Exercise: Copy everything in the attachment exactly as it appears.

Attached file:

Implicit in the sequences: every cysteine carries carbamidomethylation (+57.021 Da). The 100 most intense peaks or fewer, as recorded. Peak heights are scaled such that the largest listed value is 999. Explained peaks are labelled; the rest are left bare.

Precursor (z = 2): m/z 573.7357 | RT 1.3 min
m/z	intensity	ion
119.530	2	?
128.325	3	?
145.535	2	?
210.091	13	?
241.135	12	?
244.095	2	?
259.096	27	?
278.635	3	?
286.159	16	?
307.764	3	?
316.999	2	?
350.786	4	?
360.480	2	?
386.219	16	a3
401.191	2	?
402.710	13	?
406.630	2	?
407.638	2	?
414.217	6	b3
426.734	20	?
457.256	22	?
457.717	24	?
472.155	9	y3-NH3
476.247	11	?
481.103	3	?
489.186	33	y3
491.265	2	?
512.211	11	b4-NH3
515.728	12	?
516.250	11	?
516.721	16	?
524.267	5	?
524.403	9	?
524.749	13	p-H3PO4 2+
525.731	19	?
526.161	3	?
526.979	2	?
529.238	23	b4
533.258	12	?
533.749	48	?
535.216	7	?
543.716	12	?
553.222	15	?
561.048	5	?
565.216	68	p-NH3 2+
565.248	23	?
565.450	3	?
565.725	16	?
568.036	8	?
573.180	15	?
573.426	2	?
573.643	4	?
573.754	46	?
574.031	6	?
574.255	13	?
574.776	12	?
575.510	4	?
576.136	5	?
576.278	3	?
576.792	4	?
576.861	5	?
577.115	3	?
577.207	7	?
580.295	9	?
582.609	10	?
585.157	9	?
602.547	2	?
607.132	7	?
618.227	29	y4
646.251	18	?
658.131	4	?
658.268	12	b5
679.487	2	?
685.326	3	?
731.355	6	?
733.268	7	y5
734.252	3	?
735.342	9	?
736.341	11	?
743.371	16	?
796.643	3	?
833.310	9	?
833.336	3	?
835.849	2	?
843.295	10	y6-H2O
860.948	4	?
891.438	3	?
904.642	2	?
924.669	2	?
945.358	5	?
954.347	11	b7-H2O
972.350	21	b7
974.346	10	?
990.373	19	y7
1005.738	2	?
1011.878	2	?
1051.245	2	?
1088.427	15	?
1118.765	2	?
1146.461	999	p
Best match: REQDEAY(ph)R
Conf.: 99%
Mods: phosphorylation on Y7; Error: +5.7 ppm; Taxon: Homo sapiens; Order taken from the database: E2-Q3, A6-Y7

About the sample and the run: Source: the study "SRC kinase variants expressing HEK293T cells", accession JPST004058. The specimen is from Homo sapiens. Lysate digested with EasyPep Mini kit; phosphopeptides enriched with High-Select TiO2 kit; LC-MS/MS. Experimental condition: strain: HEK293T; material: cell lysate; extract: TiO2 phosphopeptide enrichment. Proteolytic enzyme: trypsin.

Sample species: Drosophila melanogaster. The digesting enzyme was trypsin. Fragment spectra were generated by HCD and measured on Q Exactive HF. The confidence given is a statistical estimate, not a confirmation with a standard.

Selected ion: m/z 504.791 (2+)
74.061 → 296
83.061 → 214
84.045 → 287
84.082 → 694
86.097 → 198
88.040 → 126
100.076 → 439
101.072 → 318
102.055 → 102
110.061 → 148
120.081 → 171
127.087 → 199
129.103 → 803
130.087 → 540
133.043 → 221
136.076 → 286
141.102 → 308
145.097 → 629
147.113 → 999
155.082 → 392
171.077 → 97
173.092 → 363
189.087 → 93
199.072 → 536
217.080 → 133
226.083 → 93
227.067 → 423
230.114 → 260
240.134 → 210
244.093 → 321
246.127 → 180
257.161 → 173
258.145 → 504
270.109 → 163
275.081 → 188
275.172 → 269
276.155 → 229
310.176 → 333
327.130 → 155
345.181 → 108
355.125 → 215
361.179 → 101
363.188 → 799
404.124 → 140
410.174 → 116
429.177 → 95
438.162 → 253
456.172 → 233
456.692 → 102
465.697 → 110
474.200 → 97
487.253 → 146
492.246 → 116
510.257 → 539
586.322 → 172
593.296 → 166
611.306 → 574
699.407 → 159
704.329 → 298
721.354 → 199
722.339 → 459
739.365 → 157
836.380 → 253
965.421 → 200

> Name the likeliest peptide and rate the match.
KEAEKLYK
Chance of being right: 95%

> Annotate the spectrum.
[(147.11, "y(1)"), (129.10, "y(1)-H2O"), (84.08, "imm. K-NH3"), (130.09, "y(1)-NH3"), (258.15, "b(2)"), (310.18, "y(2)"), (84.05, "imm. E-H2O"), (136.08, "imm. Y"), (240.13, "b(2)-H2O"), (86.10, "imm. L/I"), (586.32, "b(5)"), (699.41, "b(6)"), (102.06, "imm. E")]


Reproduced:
Implicit in the sequences: every cysteine carries carbamidomethylation (+57.021 Da). The 100 most intense peaks or fewer, as recorded. Peak heights are scaled such that the largest listed value is 999. Explained peaks are labelled; the rest are left bare.

Precursor (z = 2): m/z 573.7357 | RT 1.3 min
m/z	intensity	ion
119.530	2	?
128.325	3	?
145.535	2	?
210.091	13	?
241.135	12	?
244.095	2	?
259.096	27	?
278.635	3	?
286.159	16	?
307.764	3	?
316.999	2	?
350.786	4	?
360.480	2	?
386.219	16	a3
401.191	2	?
402.710	13	?
406.630	2	?
407.638	2	?
414.217	6	b3
426.734	20	?
457.256	22	?
457.717	24	?
472.155	9	y3-NH3
476.247	11	?
481.103	3	?
489.186	33	y3
491.265	2	?
512.211	11	b4-NH3
515.728	12	?
516.250	11	?
516.721	16	?
524.267	5	?
524.403	9	?
524.749	13	p-H3PO4 2+
525.731	19	?
526.161	3	?
526.979	2	?
529.238	23	b4
533.258	12	?
533.749	48	?
535.216	7	?
543.716	12	?
553.222	15	?
561.048	5	?
565.216	68	p-NH3 2+
565.248	23	?
565.450	3	?
565.725	16	?
568.036	8	?
573.180	15	?
573.426	2	?
573.643	4	?
573.754	46	?
574.031	6	?
574.255	13	?
574.776	12	?
575.510	4	?
576.136	5	?
576.278	3	?
576.792	4	?
576.861	5	?
577.115	3	?
577.207	7	?
580.295	9	?
582.609	10	?
585.157	9	?
602.547	2	?
607.132	7	?
618.227	29	y4
646.251	18	?
658.131	4	?
658.268	12	b5
679.487	2	?
685.326	3	?
731.355	6	?
733.268	7	y5
734.252	3	?
735.342	9	?
736.341	11	?
743.371	16	?
796.643	3	?
833.310	9	?
833.336	3	?
835.849	2	?
843.295	10	y6-H2O
860.948	4	?
891.438	3	?
904.642	2	?
924.669	2	?
945.358	5	?
954.347	11	b7-H2O
972.350	21	b7
974.346	10	?
990.373	19	y7
1005.738	2	?
1011.878	2	?
1051.245	2	?
1088.427	15	?
1118.765	2	?
1146.461	999	p
Best match: REQDEAY(ph)R
Conf.: 99%
Mods: phosphorylation on Y7; Error: +5.7 ppm; Taxon: Homo sapiens; Order taken from the database: E2-Q3, A6-Y7

About the sample and the run: Source: the study "SRC kinase variants expressing HEK293T cells", accession JPST004058. The specimen is from Homo sapiens. Lysate digested with EasyPep Mini kit; phosphopeptides enriched with High-Select TiO2 kit; LC-MS/MS. Experimental condition: strain: HEK293T; material: cell lysate; extract: TiO2 phosphopeptide enrichment. Proteolytic enzyme: trypsin.

Sample species: Drosophila melanogaster. The digesting enzyme was trypsin. Fragment spectra were generated by HCD and measured on Q Exactive HF. The confidence given is a statistical estimate, not a confirmation with a standard.

Selected ion: m/z 504.791 (2+)
74.061 → 296
83.061 → 214
84.045 → 287
84.082 → 694
86.097 → 198
88.040 → 126
100.076 → 439
101.072 → 318
102.055 → 102
110.061 → 148
120.081 → 171
127.087 → 199
129.103 → 803
130.087 → 540
133.043 → 221
136.076 → 286
141.102 → 308
145.097 → 629
147.113 → 999
155.082 → 392
171.077 → 97
173.092 → 363
189.087 → 93
199.072 → 536
217.080 → 133
226.083 → 93
227.067 → 423
230.114 → 260
240.134 → 210
244.093 → 321
246.127 → 180
257.161 → 173
258.145 → 504
270.109 → 163
275.081 → 188
275.172 → 269
276.155 → 229
310.176 → 333
327.130 → 155
345.181 → 108
355.125 → 215
361.179 → 101
363.188 → 799
404.124 → 140
410.174 → 116
429.177 → 95
438.162 → 253
456.172 → 233
456.692 → 102
465.697 → 110
474.200 → 97
487.253 → 146
492.246 → 116
510.257 → 539
586.322 → 172
593.296 → 166
611.306 → 574
699.407 → 159
704.329 → 298
721.354 → 199
722.339 → 459
739.365 → 157
836.380 → 253
965.421 → 200

> Name the likeliest peptide and rate the match.
KEAEKLYK
Chance of being right: 95%

> Annotate the spectrum.
[(147.11, "y(1)"), (129.10, "y(1)-H2O"), (84.08, "imm. K-NH3"), (130.09, "y(1)-NH3"), (258.15, "b(2)"), (310.18, "y(2)"), (84.05, "imm. E-H2O"), (136.08, "imm. Y"), (240.13, "b(2)-H2O"), (86.10, "imm. L/I"), (586.32, "b(5)"), (699.41, "b(6)"), (102.06, "imm. E")]